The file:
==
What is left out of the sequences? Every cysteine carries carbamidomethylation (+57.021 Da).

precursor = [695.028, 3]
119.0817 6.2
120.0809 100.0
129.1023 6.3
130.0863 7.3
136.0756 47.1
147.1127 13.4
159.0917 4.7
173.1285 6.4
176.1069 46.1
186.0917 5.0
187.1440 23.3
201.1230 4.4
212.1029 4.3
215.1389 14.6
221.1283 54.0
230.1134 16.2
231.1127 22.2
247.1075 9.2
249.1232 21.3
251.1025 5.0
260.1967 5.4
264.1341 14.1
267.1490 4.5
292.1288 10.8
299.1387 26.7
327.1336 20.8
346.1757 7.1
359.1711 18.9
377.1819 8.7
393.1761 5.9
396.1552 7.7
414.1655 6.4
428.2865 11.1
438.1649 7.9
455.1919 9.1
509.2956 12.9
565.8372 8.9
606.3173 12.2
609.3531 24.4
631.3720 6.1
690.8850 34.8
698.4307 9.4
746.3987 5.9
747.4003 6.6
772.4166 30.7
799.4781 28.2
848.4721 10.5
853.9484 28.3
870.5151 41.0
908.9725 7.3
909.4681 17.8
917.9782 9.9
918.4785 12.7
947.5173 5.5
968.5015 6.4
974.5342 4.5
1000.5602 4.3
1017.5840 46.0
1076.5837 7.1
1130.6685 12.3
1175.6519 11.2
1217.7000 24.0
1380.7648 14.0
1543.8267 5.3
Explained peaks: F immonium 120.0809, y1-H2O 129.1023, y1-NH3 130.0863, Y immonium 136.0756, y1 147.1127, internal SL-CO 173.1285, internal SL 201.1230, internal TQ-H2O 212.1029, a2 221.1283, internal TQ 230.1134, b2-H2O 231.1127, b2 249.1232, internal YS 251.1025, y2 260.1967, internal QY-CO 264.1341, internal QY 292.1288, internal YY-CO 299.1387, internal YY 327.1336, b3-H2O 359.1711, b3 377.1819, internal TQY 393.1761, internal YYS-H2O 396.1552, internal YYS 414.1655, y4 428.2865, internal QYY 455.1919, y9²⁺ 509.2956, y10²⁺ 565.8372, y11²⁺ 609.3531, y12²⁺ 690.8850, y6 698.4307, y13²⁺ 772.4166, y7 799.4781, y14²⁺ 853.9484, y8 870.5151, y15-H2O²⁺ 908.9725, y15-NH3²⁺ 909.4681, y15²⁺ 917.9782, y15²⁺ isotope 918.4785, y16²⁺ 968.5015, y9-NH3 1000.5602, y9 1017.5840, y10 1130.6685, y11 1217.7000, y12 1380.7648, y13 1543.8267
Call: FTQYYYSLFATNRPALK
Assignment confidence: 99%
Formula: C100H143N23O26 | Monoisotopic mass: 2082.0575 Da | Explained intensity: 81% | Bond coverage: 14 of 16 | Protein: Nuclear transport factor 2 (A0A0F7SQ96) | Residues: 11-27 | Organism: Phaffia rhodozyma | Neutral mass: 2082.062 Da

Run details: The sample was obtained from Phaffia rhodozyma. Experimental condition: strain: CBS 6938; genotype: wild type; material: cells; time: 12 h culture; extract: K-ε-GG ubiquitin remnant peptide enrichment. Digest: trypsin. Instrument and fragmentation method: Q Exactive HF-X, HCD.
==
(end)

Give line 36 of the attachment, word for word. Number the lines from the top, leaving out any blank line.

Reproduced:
438.1649 7.9